As the coronavirus pandemic develops, researchers are getting a better picture of the long-term problems that the virus can cause after people recover. Now, two studies from Germany argued that COVID-19 can have a severe effect on the heart, even when the illness wasn’t severe.
People with underlying cardiovascular problems such as high blood pressure and coronary artery disease were known to be at higher risk of infection and death since the pandemic began. Doctors connected pulmonary embolisms, strokes, and heart attacks with the virus. However, the connection between COVID-19 and heart problems may extend far beyond this.
A study from the University Hospital Frankfurt looked at the cardiovascular MRIs of 100 people who had recovered from the coronavirus and compared them with heart images of people who hadn’t been infected.
Most of the patients hadn’t been hospitalized and recovered at home, with symptoms ranging from none to moderate. Two months after recovering from COVID-19, the patients were more likely to have troubling cardiac signs than people in the control group. Up to 78% of them had structural changes to the heart, while 76% had evidence of a biomarker signaling cardiac injury typically found after a heart attack, and 60% had signs of inflammation.
“This means that the heart is involved in a majority of patients, even if Covid-19 illness does not scream out with the classical heart symptoms, such as anginal chest pain,” Valentina Puntmann, who led the study, told STAT. “The relatively clear onset of Covid-19 illness provides an opportunity to take proactive action.”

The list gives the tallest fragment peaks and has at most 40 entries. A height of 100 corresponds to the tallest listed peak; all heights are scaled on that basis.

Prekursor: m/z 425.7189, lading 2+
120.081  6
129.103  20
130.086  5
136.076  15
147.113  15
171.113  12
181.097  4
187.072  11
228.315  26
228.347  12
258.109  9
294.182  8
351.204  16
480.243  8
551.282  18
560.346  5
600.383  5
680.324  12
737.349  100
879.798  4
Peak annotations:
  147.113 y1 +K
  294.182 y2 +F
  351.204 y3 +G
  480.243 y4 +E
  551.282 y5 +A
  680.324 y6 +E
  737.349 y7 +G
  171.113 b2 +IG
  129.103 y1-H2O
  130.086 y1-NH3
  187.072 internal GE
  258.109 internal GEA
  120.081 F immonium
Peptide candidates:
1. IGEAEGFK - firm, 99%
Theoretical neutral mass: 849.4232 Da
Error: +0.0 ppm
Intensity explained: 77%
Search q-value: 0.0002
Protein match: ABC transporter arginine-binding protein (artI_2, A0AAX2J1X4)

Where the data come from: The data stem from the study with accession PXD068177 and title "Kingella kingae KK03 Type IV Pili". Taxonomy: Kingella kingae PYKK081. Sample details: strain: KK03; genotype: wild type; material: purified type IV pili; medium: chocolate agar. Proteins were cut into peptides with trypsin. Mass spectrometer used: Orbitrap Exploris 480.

Meanwhile, another recent study looked at the autopsies of 39 people who died last year when the pandemic started with an average age of 85.
The results showed high levels of the virus in the hearts of 24 patients, with the researchers calling for further studies on the long-term consequences of the novel coronavirus.
The two studies suggest that Covid-19 could lead to heart failure, a progressive condition that reduces the ability of the heart to pump blood throughout the body.
While it’s still too early to tell if the heart damage in patients recovering from the novel coronavirus will be permanent or transitory, cardiologists are concerned.
“These are two studs that both suggest that being infected with Covid-19 carries a high likelihood of having some involvement of the heart. If not answering questions, they prompt important questions about what the cardiac aftermath is,” Matthew Tomey, a cardiologist at Mount Sinai Health System not involved in the studies, told STAT.
More than 16 million confirmed cases have been reported worldwide, according to data from a Johns Hopkins University tracker.
Of those infected, more than nine million have recovered from COVID-19 globally. Positive cases have recently begun to rise again in Europe, subject to the second wave of cases.
Clyde Yancy, a cardiologist at Northwestern’s Feinberg School of Medicine, and Gregg Fonarow, a cardiologist at UCLA’s Geffen School of Medicine, wrote an editorial about the two recent studies on heart problems related to the novel coronavirus and called for more research into the problem.
“If this high rate of risk is confirmed, … then the crisis of COVID-19 will not abate but will instead shift to a new de novo incidence of heart failure and other chronic cardiovascular complications,” they wrote. “We are inclined to raise a new and very evident concern that cardiomyopathy and heart failure related to Covid-19 may potentially evolve as the natural history of this infection becomes clearer.”